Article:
Patrick C. Ryan proto-language at
Tue Jan 26 15:11:12 UTC 1999

[ moderator re-formatted ]

Dear John and IEists:

-----Original Message-----
From: Dr. John E. McLaughlin and Michelle R. Sutton <mclasutt at>
Date: Tuesday, January 26, 1999 12:03 AM

>Patrick C. Ryan wrote:

>> And that, appreciatedly candid Claire, is what invalidates linguistics
>> and those who presently practice it. Guesswork by Researcher A is not
>> necessarily of the quality of guesswork by Researcher B. The only
>> solution is to have a consensus on what the proper methodology is for
>> calculating odds that will show that Researcher A's brilliant guesses are
>> statistically probable, and expose B's as professorial humbug.

>Pat, you've said this a couple of times now (on a couple of different lists),
>but I must correct you.  Historical linguists do not rely on statistics to
>prove or disprove the validity of a given theory of relatedness.  They rely on
>PREDICTABILITY.  That's what regular sound correspondences are all about.  For
>example, Jakob Grimm described the relationship between the consonants of
>German and Proto-Indo-European.  I can now take his theory and see if it
>works.  I take the word 'father' and Grimm's laws (I'll include Verner's here
>too) tell me that the German word with also start with [f], will have a [d] in
>the middle, and end with an [r].  And sure enough it does.  I take the word
>'father' and run the rules in the other direction and I can predict that the
>Latin word will start with [p], have a [t] in the middle, and still end with
>[r].  Right again.  If I can do this with form after form after form, then the
>sound correspondences are reliable and the genetic relationship postulated is

What is somewhat frustrating is that you do not seem to realize that this is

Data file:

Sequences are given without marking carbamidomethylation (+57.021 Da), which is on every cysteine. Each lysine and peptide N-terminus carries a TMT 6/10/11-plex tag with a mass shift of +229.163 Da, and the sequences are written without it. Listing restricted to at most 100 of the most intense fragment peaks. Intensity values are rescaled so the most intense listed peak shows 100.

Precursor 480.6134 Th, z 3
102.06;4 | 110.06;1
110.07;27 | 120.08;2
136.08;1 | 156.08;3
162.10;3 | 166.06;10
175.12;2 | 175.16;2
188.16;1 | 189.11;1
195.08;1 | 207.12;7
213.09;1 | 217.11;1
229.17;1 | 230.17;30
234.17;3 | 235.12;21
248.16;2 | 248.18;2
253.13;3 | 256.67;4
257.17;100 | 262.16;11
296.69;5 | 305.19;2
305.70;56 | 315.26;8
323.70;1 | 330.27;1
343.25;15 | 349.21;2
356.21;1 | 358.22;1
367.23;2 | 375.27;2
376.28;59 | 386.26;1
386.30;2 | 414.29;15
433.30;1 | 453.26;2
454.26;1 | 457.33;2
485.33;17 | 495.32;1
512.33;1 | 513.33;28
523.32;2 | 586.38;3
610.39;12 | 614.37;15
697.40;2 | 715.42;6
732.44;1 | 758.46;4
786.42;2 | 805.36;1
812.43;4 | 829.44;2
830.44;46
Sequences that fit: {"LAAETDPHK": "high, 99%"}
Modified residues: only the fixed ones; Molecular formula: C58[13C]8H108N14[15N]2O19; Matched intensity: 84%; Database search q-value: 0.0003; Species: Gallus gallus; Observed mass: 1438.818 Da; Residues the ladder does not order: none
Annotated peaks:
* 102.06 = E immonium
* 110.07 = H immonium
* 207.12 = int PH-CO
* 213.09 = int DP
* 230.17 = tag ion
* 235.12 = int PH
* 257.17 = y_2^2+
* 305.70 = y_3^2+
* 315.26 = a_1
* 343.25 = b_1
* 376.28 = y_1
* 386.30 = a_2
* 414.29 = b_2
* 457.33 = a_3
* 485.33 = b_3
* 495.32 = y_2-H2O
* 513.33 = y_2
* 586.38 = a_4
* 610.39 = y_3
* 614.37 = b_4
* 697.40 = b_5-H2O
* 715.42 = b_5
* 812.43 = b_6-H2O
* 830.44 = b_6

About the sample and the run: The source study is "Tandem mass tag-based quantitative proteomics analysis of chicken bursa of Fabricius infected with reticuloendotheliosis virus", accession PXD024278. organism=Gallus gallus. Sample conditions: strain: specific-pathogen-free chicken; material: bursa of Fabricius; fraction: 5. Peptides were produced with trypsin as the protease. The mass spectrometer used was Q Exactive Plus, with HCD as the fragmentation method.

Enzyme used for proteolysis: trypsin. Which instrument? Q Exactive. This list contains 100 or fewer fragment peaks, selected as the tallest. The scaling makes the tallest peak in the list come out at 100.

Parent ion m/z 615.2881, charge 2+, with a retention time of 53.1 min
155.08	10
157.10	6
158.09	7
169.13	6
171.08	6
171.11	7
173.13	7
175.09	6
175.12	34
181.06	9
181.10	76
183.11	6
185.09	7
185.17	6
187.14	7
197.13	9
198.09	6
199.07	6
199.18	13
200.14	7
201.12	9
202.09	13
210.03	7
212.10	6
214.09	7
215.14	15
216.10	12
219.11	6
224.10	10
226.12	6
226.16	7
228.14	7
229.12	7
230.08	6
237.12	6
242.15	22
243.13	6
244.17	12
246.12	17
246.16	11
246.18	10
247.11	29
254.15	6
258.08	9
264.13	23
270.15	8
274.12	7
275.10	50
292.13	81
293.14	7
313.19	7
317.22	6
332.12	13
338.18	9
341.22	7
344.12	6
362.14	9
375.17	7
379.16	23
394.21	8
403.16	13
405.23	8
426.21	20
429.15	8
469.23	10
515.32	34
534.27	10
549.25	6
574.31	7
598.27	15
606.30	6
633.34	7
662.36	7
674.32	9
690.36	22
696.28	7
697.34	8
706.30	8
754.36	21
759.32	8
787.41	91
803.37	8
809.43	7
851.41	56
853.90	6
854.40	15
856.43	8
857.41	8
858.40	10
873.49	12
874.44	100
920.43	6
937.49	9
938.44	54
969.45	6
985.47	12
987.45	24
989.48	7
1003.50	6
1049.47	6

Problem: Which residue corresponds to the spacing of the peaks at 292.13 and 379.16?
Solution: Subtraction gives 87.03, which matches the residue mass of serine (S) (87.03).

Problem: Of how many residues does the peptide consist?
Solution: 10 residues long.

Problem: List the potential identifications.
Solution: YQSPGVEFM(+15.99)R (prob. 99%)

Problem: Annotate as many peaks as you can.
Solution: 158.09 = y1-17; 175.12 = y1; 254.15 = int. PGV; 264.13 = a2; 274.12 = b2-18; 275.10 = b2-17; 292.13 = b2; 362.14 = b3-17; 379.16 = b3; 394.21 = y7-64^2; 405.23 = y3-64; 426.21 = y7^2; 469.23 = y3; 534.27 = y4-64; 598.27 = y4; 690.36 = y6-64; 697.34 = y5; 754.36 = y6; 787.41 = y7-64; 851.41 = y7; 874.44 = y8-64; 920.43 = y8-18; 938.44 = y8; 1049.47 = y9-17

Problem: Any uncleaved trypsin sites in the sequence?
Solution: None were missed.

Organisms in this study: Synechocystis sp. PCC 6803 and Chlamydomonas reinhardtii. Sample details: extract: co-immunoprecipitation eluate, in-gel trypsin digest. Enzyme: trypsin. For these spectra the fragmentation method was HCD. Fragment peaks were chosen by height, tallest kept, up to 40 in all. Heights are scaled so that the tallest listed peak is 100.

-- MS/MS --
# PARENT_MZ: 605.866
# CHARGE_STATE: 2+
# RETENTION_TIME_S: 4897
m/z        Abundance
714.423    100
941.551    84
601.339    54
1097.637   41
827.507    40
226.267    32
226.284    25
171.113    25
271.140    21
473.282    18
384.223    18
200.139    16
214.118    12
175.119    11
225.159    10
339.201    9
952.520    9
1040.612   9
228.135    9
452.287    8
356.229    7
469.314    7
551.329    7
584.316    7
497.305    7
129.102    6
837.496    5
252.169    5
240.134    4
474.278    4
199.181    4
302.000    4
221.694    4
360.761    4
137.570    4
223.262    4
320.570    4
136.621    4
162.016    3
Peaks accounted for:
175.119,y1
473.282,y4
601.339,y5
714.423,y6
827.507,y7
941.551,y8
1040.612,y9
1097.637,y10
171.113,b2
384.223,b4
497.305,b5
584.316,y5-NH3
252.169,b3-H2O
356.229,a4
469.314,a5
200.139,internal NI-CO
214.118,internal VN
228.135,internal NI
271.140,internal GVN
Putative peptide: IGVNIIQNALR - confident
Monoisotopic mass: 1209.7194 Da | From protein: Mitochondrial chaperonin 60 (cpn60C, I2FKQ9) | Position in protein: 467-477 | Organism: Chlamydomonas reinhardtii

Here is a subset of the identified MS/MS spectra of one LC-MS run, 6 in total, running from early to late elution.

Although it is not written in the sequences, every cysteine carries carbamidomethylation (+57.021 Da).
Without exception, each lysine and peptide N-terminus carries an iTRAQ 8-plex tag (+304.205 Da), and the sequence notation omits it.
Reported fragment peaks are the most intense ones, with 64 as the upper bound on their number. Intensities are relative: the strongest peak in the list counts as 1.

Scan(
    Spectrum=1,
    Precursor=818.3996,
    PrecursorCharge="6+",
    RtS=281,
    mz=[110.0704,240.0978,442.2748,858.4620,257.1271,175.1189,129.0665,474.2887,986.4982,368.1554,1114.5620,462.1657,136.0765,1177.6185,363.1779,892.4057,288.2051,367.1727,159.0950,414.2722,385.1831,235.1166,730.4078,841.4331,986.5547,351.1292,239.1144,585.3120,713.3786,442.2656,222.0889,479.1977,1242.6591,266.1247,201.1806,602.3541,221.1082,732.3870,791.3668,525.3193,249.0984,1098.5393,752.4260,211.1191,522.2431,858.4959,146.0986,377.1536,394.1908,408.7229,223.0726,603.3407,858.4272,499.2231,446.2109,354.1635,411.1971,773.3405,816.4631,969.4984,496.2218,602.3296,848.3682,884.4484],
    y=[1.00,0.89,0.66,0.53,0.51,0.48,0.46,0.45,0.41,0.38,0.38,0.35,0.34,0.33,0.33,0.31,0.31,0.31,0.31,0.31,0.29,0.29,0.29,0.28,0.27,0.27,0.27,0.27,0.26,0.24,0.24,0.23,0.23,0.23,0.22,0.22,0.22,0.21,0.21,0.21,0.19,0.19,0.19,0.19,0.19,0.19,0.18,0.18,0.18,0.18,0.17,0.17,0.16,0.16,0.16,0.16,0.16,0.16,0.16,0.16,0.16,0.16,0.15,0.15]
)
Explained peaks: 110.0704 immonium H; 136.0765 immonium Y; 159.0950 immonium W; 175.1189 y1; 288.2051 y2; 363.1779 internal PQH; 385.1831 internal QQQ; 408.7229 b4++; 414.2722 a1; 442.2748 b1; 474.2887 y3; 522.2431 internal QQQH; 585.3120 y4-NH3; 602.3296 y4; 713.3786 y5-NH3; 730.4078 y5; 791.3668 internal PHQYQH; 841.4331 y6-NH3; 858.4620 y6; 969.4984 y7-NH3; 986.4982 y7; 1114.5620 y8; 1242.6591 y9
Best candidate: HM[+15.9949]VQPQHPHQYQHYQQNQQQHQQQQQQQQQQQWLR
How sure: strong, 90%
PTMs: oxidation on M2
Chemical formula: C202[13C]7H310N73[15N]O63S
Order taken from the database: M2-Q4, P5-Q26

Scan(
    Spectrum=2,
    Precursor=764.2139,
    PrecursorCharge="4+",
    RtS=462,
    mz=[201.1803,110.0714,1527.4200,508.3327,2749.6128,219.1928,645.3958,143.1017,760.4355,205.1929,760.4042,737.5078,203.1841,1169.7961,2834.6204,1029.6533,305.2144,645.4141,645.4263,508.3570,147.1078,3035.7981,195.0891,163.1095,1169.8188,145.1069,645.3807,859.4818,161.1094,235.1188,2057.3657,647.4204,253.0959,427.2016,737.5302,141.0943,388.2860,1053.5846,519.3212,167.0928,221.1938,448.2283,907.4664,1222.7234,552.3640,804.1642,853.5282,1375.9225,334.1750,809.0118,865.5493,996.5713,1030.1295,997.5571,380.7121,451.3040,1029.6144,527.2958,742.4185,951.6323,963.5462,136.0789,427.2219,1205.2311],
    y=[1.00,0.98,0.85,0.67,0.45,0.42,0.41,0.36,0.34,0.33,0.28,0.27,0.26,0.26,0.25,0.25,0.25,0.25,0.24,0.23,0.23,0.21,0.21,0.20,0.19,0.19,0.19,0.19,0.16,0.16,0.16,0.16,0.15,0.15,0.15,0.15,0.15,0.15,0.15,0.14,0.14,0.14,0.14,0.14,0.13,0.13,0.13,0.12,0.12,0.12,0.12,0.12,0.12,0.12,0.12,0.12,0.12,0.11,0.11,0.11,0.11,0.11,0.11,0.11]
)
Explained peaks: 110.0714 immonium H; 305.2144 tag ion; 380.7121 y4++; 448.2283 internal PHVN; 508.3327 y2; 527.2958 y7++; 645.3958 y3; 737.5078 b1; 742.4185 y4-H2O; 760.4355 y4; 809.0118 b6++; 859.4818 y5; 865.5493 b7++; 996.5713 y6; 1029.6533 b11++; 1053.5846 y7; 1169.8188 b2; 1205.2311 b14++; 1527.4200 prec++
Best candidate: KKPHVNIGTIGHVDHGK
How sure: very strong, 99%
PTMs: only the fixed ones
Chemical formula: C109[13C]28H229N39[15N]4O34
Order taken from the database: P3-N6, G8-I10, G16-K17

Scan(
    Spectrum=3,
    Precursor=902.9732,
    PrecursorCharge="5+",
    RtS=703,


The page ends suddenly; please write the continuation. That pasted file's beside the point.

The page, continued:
a statistical relationship; if what you are saying was absolutely true, we
would be entitled to say that the probabilities were 100 out of 100. But, I
think you know that these laws, while very reliable, do not *always* yield
the anticipated forms.

>If, on the other hand, I postulate a linguistic relationship with a few
>sound correspondences, but those sound correspondences offer no predictive
>power beyond the few dozen forms I cite as evidence, then that linguistic
>relationship cannot be considered proven.  It will always be considered only a

I agree wholeheartedly.

But the crucial difference between your conception of this question and mine
is that I believe that the sound correspondences *might*, if tested, have
predictive power if linguists would dismount from their a priori horses and
give them a try.

>A good example of this is Whorf and Trager's Aztec-Tanoan family.  Beyond
>their few dozen examples, no one has ever been able to use their sound
>correspondences to find any more forms in either Uto-Aztecan or Tanoan that
>fit the rules.  It's a dead end.  Therefore, the relationship is considered to
>be suggestive, but no more.  Not proven by any stretch of the imagination.

No reasonable person, and I hope I am one, could disagree with that.

>It's not statistics, it's correspondences and predictive power.

Predictive power, IMHO, is based on statistics.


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